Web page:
You might be an accountant, an engineer, a programmer, an artist, but even if you aren’t any of those things, you need to realize that you still have a wealth of knowledge you can impart to others. This can come in the form of interests, hobbies, and even life experiences. 

Speaking of experiences…

Let’s discuss what significance they can have in choosing your online course topic.

What do You have Experience with? 

We’ve already mentioned how your hobbies, profession, or life experiences can play a role in what you teach to others. 

This is something you’re going to need to explore and quantify. 

Some things to think about are: 

experience checklist

Whatever You Do, Don’t Copy Others!

A trap a lot of new course creators fall into is trying to imitate already established creators in the market. 

It’s obvious why this approach rarely works: 

Why would anyone buy your online course when you’re doing the exact same thing as someone who’s more established and credible?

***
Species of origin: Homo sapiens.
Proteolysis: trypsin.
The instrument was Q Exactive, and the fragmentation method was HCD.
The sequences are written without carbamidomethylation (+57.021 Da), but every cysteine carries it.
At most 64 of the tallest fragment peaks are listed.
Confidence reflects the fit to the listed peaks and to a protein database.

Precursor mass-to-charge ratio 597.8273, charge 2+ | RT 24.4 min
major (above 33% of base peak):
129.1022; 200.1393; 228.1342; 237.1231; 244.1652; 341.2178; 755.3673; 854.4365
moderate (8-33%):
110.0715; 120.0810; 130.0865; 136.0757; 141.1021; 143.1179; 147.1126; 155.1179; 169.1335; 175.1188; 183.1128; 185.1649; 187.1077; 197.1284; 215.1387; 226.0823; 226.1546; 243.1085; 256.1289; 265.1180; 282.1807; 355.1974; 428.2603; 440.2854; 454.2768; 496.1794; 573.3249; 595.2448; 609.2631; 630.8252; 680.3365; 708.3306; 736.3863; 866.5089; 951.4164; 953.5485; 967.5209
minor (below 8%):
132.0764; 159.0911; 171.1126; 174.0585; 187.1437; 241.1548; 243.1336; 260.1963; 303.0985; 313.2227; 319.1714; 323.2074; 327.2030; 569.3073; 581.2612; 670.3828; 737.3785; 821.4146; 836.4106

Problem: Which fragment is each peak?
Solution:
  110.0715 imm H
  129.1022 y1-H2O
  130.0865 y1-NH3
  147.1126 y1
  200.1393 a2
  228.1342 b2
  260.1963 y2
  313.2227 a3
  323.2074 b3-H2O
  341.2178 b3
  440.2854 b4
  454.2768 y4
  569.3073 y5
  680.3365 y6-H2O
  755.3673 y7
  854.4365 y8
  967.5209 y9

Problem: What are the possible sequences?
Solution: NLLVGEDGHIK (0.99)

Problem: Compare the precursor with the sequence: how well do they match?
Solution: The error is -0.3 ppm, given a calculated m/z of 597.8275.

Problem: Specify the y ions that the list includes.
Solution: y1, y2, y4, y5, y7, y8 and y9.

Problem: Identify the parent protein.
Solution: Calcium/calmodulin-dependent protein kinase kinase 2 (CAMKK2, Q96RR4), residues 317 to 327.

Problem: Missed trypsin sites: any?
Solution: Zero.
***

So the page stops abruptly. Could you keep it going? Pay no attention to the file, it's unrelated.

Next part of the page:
The answer is they won’t. 

Hence, you need to be doing something differently and providing value that already successful course creators are not. 

Embrace your quirks and idiosyncrasies.

They are ultimately the tools that are going to help you stand out. 

What Value Can You Provide that Existing Online Courses Don’t Have?

Once you’ve got a rough idea of the topic area, it can be a good idea to do a little research on already established creators. 

Check their courses out and note what they’re teaching to their students. 

Here’s what you should be looking for when reviewing other people’s online courses: 

  • Is there something they’re missing out on?